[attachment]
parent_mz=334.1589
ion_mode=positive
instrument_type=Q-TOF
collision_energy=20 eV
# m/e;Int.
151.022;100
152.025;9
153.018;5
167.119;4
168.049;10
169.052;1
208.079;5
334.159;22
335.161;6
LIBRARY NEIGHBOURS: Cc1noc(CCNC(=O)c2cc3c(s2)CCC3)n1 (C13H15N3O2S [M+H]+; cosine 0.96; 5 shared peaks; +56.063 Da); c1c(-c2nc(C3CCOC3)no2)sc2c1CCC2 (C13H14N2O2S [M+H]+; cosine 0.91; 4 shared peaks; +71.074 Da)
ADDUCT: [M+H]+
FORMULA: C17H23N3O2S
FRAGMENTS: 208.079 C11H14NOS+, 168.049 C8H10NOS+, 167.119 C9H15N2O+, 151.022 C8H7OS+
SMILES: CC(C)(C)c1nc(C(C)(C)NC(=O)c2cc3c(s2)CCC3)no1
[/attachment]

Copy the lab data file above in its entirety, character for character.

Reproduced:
parent_mz=334.1589
ion_mode=positive
instrument_type=Q-TOF
collision_energy=20 eV
# m/e;Int.
151.022;100
152.025;9
153.018;5
167.119;4
168.049;10
169.052;1
208.079;5
334.159;22
335.161;6
LIBRARY NEIGHBOURS: Cc1noc(CCNC(=O)c2cc3c(s2)CCC3)n1 (C13H15N3O2S [M+H]+; cosine 0.96; 5 shared peaks; +56.063 Da); c1c(-c2nc(C3CCOC3)no2)sc2c1CCC2 (C13H14N2O2S [M+H]+; cosine 0.91; 4 shared peaks; +71.074 Da)
ADDUCT: [M+H]+
FORMULA: C17H23N3O2S
FRAGMENTS: 208.079 C11H14NOS+, 168.049 C8H10NOS+, 167.119 C9H15N2O+, 151.022 C8H7OS+
SMILES: CC(C)(C)c1nc(C(C)(C)NC(=O)c2cc3c(s2)CCC3)no1